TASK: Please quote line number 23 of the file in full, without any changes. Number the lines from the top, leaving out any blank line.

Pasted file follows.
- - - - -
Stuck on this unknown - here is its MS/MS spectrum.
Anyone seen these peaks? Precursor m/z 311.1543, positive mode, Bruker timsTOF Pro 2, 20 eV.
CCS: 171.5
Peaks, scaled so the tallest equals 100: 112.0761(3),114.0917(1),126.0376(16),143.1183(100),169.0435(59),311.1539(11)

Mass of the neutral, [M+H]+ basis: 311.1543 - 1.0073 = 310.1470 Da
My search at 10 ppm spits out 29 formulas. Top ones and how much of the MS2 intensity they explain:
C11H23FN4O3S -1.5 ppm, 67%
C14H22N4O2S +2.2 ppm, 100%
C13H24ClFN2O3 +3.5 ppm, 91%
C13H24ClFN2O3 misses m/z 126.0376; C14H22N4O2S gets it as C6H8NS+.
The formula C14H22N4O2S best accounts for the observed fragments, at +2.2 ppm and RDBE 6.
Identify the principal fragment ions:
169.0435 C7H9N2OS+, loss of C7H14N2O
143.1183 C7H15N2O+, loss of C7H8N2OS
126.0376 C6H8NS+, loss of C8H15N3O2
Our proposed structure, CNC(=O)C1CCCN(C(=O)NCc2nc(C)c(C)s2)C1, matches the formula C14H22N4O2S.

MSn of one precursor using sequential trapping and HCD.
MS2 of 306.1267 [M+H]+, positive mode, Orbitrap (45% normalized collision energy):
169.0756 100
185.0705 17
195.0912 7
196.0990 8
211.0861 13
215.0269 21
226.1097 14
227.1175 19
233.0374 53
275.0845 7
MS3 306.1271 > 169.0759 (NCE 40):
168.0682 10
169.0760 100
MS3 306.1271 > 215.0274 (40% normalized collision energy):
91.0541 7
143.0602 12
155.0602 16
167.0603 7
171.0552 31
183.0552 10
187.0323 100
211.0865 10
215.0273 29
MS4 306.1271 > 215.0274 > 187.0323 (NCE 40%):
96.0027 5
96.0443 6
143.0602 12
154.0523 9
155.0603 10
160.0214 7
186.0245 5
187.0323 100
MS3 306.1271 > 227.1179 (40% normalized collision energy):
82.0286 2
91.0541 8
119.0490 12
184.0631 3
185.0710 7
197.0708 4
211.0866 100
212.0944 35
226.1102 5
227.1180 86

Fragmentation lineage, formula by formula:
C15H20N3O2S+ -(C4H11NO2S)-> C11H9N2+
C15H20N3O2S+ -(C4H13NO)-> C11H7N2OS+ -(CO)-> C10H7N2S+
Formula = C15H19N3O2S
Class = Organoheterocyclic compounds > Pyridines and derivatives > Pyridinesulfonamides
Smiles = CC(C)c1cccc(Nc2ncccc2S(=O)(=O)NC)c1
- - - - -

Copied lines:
211.0861 13